We are very pleased to show screen captures of General Staff that demonstrate some of its unique gamplay features. General Staff is different (at least as far as we know, and if there are other computer wargames that have these gameplay techniques, we haven’t seen them) in that you, the user, are assuming the role of the commanding general with his general staff. You do not have an omniscient view of the battlefield. The only unit locations (both friendly and OPFOR, or OPposition FORces) that you know for certain are the ones that you can directly observe. The above screen capture displays the areas that the Red HQ unit (U. S. Grant and staff) can see from their location on Riverview Hill. The 3D Line of Sight (3D LOS) algorithm in General Staff uses elevation and terrain maps to calculate the LOS for each unit.
When units are hidden from direct LOS they begin to fade (as seen in the screen capture to the right). The longer it has been since the unit has been observed, the fainter the unit is drawn. However, every hour, every friendly unit dispatches a courier to headquarters with its current unit location. When the courier arrives (his path is calculated and described below) the unit’s position is updated and the unit is displayed in full color. In the above screen capture, arriving messenger reports are displayed in the bottom of the screen. Enemy units, however, that have not been observed for an hour disappear completely from the map.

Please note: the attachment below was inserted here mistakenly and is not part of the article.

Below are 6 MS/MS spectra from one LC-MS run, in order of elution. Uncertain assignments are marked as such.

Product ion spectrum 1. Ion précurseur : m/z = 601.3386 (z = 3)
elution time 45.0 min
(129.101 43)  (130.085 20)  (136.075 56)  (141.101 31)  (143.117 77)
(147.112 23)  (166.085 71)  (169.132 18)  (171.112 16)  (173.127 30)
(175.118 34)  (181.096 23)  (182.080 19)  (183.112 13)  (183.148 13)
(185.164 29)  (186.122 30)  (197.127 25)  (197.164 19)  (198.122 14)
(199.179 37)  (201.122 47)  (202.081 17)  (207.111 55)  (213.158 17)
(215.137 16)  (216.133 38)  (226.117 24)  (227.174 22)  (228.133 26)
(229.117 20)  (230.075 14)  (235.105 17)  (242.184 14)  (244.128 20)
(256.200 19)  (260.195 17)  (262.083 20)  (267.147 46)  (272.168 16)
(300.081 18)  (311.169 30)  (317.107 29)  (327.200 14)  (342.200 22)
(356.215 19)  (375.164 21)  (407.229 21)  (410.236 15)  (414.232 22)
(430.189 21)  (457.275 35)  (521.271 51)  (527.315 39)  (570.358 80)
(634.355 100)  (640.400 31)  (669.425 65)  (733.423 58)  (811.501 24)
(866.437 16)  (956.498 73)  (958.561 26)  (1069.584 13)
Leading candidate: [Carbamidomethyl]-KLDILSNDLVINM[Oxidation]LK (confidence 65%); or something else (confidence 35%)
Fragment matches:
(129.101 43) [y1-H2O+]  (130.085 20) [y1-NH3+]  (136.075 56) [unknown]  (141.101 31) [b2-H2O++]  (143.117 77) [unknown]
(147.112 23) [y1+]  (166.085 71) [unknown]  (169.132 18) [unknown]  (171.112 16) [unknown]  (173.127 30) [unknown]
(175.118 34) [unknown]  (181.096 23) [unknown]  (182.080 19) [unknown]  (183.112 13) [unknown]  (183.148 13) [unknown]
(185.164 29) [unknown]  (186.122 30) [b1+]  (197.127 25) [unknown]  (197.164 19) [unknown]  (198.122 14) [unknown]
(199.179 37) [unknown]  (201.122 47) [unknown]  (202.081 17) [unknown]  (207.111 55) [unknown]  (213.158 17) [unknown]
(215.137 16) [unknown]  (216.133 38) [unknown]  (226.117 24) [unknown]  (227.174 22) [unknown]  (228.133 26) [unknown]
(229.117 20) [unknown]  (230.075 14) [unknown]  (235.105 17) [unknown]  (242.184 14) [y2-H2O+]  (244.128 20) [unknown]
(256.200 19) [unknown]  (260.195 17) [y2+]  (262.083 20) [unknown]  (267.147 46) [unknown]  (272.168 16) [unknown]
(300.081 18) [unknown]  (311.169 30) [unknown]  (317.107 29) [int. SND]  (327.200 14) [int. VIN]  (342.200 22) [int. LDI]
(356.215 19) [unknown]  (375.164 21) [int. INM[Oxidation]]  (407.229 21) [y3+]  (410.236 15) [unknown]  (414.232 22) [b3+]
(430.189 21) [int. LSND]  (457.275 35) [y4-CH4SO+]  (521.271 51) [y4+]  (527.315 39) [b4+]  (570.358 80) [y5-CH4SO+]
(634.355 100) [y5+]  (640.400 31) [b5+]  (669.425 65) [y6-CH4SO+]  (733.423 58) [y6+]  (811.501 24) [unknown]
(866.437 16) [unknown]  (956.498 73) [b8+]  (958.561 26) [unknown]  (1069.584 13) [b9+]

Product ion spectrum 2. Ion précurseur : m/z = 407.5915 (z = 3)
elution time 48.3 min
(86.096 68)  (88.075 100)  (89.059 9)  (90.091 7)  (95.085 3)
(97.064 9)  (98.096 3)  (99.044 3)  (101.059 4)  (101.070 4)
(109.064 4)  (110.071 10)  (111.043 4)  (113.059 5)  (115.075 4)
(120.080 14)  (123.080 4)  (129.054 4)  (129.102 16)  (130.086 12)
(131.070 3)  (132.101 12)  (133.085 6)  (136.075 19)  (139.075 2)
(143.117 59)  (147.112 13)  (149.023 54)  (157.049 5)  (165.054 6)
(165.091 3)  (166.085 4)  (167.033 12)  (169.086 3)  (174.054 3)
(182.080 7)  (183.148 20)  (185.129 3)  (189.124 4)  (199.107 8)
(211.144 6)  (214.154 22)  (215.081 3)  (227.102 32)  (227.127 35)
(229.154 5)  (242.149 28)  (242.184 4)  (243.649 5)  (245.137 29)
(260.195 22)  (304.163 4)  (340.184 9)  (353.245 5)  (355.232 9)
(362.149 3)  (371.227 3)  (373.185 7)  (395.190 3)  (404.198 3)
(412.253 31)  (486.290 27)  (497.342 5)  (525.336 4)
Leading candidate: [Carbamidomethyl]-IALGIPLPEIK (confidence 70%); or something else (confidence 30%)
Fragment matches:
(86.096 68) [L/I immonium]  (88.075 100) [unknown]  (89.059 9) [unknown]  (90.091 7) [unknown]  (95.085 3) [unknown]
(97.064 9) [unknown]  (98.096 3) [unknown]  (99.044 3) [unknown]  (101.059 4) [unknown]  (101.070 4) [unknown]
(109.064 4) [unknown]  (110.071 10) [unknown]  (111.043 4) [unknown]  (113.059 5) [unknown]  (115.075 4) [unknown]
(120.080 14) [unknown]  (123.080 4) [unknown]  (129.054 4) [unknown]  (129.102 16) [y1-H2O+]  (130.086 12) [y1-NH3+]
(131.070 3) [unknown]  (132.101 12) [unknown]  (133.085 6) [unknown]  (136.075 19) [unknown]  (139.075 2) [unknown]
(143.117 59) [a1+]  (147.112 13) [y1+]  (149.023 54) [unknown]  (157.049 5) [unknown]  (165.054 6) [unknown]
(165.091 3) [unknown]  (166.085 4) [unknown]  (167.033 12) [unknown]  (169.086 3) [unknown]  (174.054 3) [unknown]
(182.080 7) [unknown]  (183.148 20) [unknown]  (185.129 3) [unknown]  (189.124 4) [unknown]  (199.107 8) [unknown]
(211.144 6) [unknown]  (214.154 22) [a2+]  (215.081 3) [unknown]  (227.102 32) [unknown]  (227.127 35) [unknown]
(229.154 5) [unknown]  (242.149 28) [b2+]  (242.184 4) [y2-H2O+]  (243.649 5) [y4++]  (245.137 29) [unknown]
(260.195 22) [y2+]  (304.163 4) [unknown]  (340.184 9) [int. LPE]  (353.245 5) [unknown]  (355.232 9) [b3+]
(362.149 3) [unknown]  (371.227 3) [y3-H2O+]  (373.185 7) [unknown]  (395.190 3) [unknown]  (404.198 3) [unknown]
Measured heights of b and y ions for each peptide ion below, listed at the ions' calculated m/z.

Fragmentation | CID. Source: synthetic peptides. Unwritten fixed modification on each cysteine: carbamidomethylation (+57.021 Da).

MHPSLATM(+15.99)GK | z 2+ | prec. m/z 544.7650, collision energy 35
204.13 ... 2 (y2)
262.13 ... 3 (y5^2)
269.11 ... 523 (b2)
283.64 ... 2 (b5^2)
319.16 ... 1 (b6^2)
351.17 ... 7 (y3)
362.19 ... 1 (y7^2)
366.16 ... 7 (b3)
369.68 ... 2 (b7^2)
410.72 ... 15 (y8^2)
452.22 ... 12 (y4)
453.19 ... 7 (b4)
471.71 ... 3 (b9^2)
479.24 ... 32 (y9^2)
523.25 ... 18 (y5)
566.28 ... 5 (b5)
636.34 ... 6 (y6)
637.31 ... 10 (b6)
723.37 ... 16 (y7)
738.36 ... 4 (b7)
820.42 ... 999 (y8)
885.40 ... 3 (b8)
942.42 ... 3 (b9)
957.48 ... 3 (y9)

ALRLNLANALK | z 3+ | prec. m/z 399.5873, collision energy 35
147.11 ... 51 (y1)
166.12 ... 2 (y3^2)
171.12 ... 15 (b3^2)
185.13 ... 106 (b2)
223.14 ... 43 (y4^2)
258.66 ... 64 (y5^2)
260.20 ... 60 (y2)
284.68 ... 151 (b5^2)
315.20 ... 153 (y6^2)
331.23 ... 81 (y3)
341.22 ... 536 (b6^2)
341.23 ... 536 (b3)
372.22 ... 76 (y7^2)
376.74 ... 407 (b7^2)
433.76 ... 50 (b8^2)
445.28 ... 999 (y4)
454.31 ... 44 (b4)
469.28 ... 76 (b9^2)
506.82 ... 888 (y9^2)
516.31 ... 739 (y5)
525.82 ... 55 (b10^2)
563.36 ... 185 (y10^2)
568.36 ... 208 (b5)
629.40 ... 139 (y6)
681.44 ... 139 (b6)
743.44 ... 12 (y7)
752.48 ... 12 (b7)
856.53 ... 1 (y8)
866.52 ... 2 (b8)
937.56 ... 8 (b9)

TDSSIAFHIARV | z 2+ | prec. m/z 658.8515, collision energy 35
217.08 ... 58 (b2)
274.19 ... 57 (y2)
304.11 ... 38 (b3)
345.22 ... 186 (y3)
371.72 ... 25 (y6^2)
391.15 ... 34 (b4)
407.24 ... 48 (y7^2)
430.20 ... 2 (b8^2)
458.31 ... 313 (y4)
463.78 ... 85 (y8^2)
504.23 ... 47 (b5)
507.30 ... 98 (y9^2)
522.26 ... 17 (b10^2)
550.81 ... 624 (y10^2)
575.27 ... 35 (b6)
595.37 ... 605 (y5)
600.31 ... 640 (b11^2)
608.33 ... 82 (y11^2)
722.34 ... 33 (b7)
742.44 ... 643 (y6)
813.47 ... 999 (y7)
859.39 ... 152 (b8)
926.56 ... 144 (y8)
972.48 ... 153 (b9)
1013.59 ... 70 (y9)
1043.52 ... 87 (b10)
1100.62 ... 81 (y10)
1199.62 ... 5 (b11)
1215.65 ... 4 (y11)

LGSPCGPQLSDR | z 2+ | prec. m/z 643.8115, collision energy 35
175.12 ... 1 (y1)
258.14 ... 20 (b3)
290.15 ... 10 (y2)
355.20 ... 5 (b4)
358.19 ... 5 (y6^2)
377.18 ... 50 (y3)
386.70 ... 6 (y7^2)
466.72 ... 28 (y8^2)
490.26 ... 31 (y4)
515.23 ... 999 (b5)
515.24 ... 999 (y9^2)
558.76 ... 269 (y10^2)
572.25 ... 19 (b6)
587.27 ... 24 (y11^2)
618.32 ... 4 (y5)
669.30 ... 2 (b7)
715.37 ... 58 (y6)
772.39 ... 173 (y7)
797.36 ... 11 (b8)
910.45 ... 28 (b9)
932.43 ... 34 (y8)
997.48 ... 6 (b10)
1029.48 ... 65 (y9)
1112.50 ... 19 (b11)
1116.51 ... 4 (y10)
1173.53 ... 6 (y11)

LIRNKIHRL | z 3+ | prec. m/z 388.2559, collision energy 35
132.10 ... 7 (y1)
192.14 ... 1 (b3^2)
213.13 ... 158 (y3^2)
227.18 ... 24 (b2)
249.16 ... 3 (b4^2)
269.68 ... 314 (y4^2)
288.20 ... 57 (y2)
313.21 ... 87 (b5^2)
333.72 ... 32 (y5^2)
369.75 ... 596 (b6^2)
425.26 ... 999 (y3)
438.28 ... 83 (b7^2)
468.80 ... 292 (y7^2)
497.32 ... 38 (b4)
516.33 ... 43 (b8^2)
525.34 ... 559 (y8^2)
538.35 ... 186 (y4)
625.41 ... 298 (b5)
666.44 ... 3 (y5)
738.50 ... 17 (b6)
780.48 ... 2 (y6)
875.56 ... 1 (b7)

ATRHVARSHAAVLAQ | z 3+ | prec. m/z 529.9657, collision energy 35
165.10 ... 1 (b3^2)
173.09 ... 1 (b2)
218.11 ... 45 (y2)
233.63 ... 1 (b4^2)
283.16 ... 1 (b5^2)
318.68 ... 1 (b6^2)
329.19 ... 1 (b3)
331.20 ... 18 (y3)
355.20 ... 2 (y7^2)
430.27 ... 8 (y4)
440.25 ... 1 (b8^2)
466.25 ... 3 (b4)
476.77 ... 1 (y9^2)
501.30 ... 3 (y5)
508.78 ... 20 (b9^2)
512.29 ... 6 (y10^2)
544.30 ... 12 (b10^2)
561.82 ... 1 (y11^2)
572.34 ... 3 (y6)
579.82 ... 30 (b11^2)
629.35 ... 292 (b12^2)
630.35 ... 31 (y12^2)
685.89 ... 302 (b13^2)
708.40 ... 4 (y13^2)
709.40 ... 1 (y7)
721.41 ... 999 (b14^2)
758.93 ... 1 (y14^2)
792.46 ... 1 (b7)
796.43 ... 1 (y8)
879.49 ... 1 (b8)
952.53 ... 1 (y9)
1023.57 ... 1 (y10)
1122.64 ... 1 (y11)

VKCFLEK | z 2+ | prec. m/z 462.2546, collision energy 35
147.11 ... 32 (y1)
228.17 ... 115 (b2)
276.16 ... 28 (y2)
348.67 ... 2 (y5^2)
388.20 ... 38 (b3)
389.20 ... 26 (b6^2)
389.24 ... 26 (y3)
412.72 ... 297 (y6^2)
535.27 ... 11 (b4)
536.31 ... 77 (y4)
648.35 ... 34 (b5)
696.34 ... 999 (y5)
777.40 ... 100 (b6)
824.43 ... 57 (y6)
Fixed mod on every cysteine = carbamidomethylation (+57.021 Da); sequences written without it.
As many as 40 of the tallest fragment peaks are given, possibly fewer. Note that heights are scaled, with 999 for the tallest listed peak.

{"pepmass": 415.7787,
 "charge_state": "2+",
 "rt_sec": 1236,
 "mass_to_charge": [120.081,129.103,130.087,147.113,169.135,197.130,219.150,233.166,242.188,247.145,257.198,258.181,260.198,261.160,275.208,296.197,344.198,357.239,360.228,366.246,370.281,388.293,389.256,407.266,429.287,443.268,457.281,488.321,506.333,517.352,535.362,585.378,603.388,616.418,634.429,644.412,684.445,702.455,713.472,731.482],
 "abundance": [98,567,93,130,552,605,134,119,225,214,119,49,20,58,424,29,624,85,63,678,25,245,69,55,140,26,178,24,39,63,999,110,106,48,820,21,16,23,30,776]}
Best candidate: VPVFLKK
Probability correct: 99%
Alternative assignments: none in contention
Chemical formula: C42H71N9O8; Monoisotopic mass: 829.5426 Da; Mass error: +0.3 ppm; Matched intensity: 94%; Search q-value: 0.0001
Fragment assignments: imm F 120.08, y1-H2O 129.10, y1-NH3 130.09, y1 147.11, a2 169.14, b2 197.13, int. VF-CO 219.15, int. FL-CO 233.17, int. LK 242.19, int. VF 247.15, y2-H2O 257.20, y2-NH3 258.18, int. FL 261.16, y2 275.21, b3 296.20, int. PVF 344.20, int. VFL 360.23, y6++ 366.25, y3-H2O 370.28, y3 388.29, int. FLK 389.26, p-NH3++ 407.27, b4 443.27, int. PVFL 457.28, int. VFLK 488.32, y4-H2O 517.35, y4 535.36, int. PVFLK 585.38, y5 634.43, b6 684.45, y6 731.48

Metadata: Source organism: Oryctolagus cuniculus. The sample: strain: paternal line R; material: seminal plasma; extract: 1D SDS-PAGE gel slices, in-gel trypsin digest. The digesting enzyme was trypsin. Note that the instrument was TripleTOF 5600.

Orders are not given directly to units, as in other wargames, but are sent, via courier, from HQ to the unit. The screen capture (right) shows the interface for constructing a unit’s orders. Orders are entered via unit-specific pop-up menus that specify the formation, direction, facing and speed for the unit. Also displayed is how far the messenger will travel and how long it will take for to deliver the orders. Couriers travel at 17.5 kilometers per hour and will attempt to use roads whenever possible.
The above screen capture shows the path the messenger will take (in green), the orders (in transparent blue) and a confirmation pop-up that shows the time the messenger will arrive at the unit with the new orders.
We have since updated the Messenger box to look like this (in keeping with the 19th century late Victorian theme of General Staff):
We believe that this structure not only is an authentic depiction of warfare in the 19th century and how the generals experienced ‘fog of war’, but will greatly enhance the gameplay of General Staff.